That being said, Dickens and Dostoevsky are much safer and every bit as amazing as they’re said to be.
L. K. Simonds
A precious, mouldering pleasure ‘t is
To meet an antique book,
In just the dress his century wore;
A privilege, I think,
His venerable hand to take,
And warming in our own,
A passage back, or two, to make
To times when he was young.
His quaint opinions to inspect,
His knowledge to unfold
On what concerns our mutual mind,
The literature of old;
. . .
His presence is enchantment,
You beg him not to go;
Old volumes shake their vellum heads
And tantalize, just so.
“In a Library” by Emily Dickinson (1896)
I bow to the Belle
whose words flow with such ease
and I bid my heart tell
her go on, without surcease!
Bob, Yes! While I understand today’s generation wants fast-moving action and dialogue, (compare it to faring on cheese curls and soda) the old books are to the mind what meat and gravy are to the stomach. Did I really say that??
I made sure we had available to our children old literature books, which contained excerpts of the great old stories of the past. And, as a former English teacher, I found a person can teach a whole lot of solid virtues through the classics.
I recently re-read The Adventures of Tom Sawyer and The Adventures of Huckleberry Finn. Although I know there is controversy on some of the material, the stories are funny and informative about a slice of American history. I laughed out loud.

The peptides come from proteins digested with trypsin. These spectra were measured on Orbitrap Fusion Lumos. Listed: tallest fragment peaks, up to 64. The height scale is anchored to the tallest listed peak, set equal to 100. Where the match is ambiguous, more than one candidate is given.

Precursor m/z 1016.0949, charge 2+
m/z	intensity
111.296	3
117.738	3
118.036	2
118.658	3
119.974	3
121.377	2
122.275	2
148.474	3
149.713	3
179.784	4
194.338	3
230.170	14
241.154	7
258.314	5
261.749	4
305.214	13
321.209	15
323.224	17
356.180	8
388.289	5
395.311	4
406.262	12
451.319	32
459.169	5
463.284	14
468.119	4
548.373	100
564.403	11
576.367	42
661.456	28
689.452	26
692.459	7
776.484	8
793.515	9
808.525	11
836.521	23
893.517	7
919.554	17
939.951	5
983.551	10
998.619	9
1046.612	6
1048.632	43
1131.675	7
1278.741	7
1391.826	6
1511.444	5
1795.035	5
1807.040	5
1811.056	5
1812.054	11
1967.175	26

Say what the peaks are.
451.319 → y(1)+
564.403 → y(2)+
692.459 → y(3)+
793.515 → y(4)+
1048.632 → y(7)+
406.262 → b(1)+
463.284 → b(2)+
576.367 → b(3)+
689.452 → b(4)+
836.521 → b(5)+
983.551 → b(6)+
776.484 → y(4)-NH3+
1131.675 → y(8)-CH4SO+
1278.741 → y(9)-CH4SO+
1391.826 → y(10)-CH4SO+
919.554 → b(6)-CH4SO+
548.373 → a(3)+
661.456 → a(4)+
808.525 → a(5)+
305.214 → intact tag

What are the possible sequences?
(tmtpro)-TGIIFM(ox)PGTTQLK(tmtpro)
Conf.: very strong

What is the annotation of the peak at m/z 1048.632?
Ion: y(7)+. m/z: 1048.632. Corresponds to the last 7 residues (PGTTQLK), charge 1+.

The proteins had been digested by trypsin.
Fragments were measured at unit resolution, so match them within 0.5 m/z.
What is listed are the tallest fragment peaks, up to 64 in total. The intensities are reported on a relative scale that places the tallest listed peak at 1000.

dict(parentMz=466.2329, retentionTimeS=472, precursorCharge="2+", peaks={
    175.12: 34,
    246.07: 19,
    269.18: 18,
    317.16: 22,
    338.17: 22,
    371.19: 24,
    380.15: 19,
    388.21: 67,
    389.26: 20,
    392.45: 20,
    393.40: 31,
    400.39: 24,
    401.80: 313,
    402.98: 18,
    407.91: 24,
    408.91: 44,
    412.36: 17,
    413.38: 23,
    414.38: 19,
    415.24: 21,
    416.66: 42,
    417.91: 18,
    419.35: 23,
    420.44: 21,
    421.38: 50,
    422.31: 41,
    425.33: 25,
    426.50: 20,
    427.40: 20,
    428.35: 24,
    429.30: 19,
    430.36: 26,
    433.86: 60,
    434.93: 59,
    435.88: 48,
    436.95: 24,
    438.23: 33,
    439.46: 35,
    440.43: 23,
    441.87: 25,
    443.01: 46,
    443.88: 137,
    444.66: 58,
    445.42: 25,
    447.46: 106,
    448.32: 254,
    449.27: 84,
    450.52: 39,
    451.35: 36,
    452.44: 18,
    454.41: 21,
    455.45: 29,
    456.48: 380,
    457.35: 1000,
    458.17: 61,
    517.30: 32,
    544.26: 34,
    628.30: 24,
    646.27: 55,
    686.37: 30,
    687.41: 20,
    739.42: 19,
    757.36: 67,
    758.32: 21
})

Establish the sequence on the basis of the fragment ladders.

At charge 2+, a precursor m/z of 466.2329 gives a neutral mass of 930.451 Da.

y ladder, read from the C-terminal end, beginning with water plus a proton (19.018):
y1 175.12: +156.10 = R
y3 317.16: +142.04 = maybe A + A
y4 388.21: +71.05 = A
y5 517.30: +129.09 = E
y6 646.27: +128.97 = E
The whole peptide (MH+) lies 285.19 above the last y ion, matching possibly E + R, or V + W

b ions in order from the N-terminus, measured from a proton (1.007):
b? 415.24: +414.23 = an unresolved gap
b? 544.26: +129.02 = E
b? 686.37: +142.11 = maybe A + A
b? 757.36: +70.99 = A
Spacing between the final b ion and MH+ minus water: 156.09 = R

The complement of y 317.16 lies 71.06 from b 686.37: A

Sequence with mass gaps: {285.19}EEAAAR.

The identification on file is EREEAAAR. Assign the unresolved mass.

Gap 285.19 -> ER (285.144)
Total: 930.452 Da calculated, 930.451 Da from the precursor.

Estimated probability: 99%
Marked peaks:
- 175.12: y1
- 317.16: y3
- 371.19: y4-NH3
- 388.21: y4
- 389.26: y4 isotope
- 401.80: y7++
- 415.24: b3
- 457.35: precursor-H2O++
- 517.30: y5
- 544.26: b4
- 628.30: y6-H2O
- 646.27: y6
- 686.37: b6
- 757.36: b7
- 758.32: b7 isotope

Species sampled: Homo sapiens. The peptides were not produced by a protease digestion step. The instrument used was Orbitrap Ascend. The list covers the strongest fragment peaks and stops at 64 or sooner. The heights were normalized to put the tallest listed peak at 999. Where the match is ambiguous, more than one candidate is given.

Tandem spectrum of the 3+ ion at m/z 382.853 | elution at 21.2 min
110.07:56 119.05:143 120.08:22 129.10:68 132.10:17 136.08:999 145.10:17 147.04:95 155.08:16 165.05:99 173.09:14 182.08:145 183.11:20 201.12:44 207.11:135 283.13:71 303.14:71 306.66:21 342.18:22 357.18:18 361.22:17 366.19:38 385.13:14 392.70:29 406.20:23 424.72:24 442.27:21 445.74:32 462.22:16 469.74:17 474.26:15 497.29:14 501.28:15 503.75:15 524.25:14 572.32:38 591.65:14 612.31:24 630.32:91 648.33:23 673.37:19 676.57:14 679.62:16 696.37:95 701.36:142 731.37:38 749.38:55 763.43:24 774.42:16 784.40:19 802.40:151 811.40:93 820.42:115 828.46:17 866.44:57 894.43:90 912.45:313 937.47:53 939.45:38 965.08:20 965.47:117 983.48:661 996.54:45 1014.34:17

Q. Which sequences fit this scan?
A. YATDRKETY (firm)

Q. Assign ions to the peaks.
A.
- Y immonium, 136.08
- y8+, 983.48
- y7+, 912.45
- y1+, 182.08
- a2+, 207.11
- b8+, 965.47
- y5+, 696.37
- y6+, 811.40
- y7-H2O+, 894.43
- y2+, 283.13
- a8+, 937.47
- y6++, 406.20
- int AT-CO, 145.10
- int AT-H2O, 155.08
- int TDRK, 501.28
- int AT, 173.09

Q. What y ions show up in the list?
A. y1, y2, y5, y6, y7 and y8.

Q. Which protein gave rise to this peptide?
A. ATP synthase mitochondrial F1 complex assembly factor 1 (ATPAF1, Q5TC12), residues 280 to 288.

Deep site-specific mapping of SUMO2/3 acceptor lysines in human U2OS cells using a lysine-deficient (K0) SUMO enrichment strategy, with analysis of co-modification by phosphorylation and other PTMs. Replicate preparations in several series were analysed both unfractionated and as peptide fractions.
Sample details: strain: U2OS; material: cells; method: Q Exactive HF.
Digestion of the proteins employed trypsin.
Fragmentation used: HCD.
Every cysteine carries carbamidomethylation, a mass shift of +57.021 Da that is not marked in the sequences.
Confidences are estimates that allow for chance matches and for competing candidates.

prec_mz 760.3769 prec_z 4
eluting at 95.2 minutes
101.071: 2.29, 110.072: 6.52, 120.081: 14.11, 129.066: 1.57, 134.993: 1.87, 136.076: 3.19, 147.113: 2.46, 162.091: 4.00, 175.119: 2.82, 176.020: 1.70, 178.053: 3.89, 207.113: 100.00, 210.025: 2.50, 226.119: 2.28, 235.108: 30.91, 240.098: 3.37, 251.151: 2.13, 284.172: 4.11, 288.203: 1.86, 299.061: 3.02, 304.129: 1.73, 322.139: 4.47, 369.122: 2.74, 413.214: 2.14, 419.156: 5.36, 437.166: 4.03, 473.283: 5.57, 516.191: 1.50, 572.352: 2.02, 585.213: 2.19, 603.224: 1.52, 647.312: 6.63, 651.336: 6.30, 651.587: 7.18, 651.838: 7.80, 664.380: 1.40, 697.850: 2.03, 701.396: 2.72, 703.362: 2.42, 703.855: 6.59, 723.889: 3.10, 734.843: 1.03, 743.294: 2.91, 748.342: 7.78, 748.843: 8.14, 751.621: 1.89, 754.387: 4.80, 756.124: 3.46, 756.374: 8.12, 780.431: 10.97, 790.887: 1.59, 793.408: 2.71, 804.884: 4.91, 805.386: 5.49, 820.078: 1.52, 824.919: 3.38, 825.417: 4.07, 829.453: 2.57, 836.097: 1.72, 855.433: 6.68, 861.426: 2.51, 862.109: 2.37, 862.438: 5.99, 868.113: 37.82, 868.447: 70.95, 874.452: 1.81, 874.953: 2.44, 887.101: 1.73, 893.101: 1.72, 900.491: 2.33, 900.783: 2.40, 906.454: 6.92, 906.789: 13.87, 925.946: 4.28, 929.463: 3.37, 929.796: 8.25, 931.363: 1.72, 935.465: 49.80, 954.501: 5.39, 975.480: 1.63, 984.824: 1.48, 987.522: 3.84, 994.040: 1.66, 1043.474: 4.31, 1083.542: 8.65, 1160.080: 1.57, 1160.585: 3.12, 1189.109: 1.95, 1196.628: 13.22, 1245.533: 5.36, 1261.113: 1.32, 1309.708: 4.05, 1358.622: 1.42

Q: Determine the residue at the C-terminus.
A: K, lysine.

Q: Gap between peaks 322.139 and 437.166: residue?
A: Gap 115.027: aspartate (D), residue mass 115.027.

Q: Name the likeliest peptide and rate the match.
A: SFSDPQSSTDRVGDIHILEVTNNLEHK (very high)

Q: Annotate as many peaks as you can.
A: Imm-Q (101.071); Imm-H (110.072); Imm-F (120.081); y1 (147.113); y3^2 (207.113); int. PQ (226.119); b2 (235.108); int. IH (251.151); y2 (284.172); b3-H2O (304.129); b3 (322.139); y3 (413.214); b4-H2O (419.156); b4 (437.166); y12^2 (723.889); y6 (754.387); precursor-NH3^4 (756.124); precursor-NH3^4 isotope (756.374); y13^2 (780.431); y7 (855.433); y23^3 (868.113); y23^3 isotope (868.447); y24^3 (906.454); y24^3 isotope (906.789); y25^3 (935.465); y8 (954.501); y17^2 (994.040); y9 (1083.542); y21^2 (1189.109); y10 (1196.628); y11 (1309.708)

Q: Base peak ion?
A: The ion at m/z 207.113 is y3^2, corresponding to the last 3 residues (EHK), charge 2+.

My favorite book may not be considered a classic since it was written in 1942. Still, I think “West With the Night” is a remarkable story and written beautifully by an incredible woman.
Personally, I don’t care for Hemingway. It isn’t just the language. His writing style doesn’t appeal to me.
Jerry W Lindberg
After 40 years, I re-read Hemingway’s “Farewell to Arms.” Enjoyed it much more as a teen. Just saying – life gives one differing perspective over time.
Love, love, love it. The old should inform the new rather than the new inform (reform) the old. A-hem, at least part of that is right. Somehow we’re white-washing stuff that is better left alone. But who am I to say so? Times are different and it affects our writing. However, there should always be room to speak truthfully, wisely, and circumspectly.
Thanks for talking about old books. Balance is helpful. Lovely topic.
One thing to look out for is having a character respond to the action *before* it happens. For example, She gasped and then the intruder burst into the room. I see this type of sentence structure often, and I cringe because the author may not realize that it actually makes their dear character seem jumpy.
I am glad I have read many of the classics, and need to read more.
This is a great article. Thanks for the reminder.